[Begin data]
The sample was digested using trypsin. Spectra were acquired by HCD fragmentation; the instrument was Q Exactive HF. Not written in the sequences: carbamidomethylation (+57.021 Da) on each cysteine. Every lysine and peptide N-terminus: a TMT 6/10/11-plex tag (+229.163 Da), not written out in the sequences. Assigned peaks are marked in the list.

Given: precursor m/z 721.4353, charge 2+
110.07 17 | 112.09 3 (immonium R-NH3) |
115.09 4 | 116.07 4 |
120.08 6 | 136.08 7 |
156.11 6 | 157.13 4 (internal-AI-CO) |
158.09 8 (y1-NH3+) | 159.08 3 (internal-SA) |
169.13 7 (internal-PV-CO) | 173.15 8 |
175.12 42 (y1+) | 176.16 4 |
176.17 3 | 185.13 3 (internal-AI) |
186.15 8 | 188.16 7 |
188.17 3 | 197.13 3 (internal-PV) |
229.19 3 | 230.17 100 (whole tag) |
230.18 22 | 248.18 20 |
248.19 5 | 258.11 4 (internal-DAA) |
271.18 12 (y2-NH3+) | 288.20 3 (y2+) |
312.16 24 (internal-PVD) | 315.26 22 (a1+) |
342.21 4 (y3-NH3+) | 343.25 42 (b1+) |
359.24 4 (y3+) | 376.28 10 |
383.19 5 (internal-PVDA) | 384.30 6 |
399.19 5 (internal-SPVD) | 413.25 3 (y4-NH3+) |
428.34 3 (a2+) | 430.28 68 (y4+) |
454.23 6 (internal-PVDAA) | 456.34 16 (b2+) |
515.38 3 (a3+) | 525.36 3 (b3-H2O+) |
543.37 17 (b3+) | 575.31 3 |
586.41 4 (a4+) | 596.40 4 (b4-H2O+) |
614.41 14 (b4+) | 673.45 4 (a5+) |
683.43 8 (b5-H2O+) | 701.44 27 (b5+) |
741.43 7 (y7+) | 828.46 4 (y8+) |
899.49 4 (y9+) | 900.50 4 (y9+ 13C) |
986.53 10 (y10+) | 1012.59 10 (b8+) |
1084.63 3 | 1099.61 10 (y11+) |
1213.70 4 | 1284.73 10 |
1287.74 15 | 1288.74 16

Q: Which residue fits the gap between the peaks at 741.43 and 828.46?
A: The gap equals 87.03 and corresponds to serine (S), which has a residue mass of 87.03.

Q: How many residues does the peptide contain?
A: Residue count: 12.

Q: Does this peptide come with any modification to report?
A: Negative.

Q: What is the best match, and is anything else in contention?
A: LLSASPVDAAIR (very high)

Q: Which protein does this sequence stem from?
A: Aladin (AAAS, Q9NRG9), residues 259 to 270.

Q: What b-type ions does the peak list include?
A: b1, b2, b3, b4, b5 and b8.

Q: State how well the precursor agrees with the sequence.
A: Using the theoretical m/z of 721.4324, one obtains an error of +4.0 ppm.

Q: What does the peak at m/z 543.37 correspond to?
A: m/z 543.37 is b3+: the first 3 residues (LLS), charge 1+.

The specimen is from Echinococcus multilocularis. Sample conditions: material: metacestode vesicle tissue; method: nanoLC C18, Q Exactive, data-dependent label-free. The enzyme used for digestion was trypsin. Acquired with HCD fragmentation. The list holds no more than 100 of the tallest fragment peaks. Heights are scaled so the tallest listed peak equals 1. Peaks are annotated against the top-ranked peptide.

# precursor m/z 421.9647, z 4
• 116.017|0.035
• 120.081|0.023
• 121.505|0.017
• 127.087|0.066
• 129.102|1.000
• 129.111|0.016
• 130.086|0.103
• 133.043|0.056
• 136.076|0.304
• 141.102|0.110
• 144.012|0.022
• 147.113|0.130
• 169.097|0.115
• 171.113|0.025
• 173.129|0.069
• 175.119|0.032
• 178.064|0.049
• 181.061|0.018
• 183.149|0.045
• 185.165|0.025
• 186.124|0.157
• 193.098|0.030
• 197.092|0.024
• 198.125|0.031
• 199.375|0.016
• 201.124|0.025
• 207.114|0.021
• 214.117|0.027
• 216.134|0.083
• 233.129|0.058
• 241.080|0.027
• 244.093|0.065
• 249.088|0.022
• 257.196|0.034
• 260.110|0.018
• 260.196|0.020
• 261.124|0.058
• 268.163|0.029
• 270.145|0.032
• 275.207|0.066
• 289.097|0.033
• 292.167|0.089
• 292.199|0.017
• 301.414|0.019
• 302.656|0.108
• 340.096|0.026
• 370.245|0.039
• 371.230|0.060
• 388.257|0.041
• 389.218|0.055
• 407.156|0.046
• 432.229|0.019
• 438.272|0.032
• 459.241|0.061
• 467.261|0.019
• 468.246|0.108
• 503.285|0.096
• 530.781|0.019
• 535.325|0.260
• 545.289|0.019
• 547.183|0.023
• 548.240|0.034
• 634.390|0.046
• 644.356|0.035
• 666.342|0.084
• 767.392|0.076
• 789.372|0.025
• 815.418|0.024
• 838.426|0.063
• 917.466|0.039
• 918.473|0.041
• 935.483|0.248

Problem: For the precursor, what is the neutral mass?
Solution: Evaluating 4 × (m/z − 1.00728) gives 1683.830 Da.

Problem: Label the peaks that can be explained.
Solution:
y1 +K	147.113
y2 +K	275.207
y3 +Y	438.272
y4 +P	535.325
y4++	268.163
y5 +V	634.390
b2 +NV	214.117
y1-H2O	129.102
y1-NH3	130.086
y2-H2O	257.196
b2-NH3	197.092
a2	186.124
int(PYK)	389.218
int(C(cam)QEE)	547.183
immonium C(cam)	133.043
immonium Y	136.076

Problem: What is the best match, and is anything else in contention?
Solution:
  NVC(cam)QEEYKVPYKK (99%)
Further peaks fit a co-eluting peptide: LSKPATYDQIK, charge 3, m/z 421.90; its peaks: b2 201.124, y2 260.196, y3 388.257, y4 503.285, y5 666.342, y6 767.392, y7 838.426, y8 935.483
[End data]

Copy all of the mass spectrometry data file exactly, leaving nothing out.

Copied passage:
The sample was digested using trypsin. Spectra were acquired by HCD fragmentation; the instrument was Q Exactive HF. Not written in the sequences: carbamidomethylation (+57.021 Da) on each cysteine. Every lysine and peptide N-terminus: a TMT 6/10/11-plex tag (+229.163 Da), not written out in the sequences. Assigned peaks are marked in the list.

Given: precursor m/z 721.4353, charge 2+
110.07 17 | 112.09 3 (immonium R-NH3) |
115.09 4 | 116.07 4 |
120.08 6 | 136.08 7 |
156.11 6 | 157.13 4 (internal-AI-CO) |
158.09 8 (y1-NH3+) | 159.08 3 (internal-SA) |
169.13 7 (internal-PV-CO) | 173.15 8 |
175.12 42 (y1+) | 176.16 4 |
176.17 3 | 185.13 3 (internal-AI) |
186.15 8 | 188.16 7 |
188.17 3 | 197.13 3 (internal-PV) |
229.19 3 | 230.17 100 (whole tag) |
230.18 22 | 248.18 20 |
248.19 5 | 258.11 4 (internal-DAA) |
271.18 12 (y2-NH3+) | 288.20 3 (y2+) |
312.16 24 (internal-PVD) | 315.26 22 (a1+) |
342.21 4 (y3-NH3+) | 343.25 42 (b1+) |
359.24 4 (y3+) | 376.28 10 |
383.19 5 (internal-PVDA) | 384.30 6 |
399.19 5 (internal-SPVD) | 413.25 3 (y4-NH3+) |
428.34 3 (a2+) | 430.28 68 (y4+) |
454.23 6 (internal-PVDAA) | 456.34 16 (b2+) |
515.38 3 (a3+) | 525.36 3 (b3-H2O+) |
543.37 17 (b3+) | 575.31 3 |
586.41 4 (a4+) | 596.40 4 (b4-H2O+) |
614.41 14 (b4+) | 673.45 4 (a5+) |
683.43 8 (b5-H2O+) | 701.44 27 (b5+) |
741.43 7 (y7+) | 828.46 4 (y8+) |
899.49 4 (y9+) | 900.50 4 (y9+ 13C) |
986.53 10 (y10+) | 1012.59 10 (b8+) |
1084.63 3 | 1099.61 10 (y11+) |
1213.70 4 | 1284.73 10 |
1287.74 15 | 1288.74 16

Q: Which residue fits the gap between the peaks at 741.43 and 828.46?
A: The gap equals 87.03 and corresponds to serine (S), which has a residue mass of 87.03.

Q: How many residues does the peptide contain?
A: Residue count: 12.

Q: Does this peptide come with any modification to report?
A: Negative.

Q: What is the best match, and is anything else in contention?
A: LLSASPVDAAIR (very high)

Q: Which protein does this sequence stem from?
A: Aladin (AAAS, Q9NRG9), residues 259 to 270.

Q: What b-type ions does the peak list include?
A: b1, b2, b3, b4, b5 and b8.

Q: State how well the precursor agrees with the sequence.
A: Using the theoretical m/z of 721.4324, one obtains an error of +4.0 ppm.

Q: What does the peak at m/z 543.37 correspond to?
A: m/z 543.37 is b3+: the first 3 residues (LLS), charge 1+.

The specimen is from Echinococcus multilocularis. Sample conditions: material: metacestode vesicle tissue; method: nanoLC C18, Q Exactive, data-dependent label-free. The enzyme used for digestion was trypsin. Acquired with HCD fragmentation. The list holds no more than 100 of the tallest fragment peaks. Heights are scaled so the tallest listed peak equals 1. Peaks are annotated against the top-ranked peptide.

# precursor m/z 421.9647, z 4
• 116.017|0.035
• 120.081|0.023
• 121.505|0.017
• 127.087|0.066
• 129.102|1.000
• 129.111|0.016
• 130.086|0.103
• 133.043|0.056
• 136.076|0.304
• 141.102|0.110
• 144.012|0.022
• 147.113|0.130
• 169.097|0.115
• 171.113|0.025
• 173.129|0.069
• 175.119|0.032
• 178.064|0.049
• 181.061|0.018
• 183.149|0.045
• 185.165|0.025
• 186.124|0.157
• 193.098|0.030
• 197.092|0.024
• 198.125|0.031
• 199.375|0.016
• 201.124|0.025
• 207.114|0.021
• 214.117|0.027
• 216.134|0.083
• 233.129|0.058
• 241.080|0.027
• 244.093|0.065
• 249.088|0.022
• 257.196|0.034
• 260.110|0.018
• 260.196|0.020
• 261.124|0.058
• 268.163|0.029
• 270.145|0.032
• 275.207|0.066
• 289.097|0.033
• 292.167|0.089
• 292.199|0.017
• 301.414|0.019
• 302.656|0.108
• 340.096|0.026
• 370.245|0.039
• 371.230|0.060
• 388.257|0.041
• 389.218|0.055
• 407.156|0.046
• 432.229|0.019
• 438.272|0.032
• 459.241|0.061
• 467.261|0.019
• 468.246|0.108
• 503.285|0.096
• 530.781|0.019
• 535.325|0.260
• 545.289|0.019
• 547.183|0.023
• 548.240|0.034
• 634.390|0.046
• 644.356|0.035
• 666.342|0.084
• 767.392|0.076
• 789.372|0.025
• 815.418|0.024
• 838.426|0.063
• 917.466|0.039
• 918.473|0.041
• 935.483|0.248

Problem: For the precursor, what is the neutral mass?
Solution: Evaluating 4 × (m/z − 1.00728) gives 1683.830 Da.

Problem: Label the peaks that can be explained.
Solution:
y1 +K	147.113
y2 +K	275.207
y3 +Y	438.272
y4 +P	535.325
y4++	268.163
y5 +V	634.390
b2 +NV	214.117
y1-H2O	129.102
y1-NH3	130.086
y2-H2O	257.196
b2-NH3	197.092
a2	186.124
int(PYK)	389.218
int(C(cam)QEE)	547.183
immonium C(cam)	133.043
immonium Y	136.076

Problem: What is the best match, and is anything else in contention?
Solution:
  NVC(cam)QEEYKVPYKK (99%)
Further peaks fit a co-eluting peptide: LSKPATYDQIK, charge 3, m/z 421.90; its peaks: b2 201.124, y2 260.196, y3 388.257, y4 503.285, y5 666.342, y6 767.392, y7 838.426, y8 935.483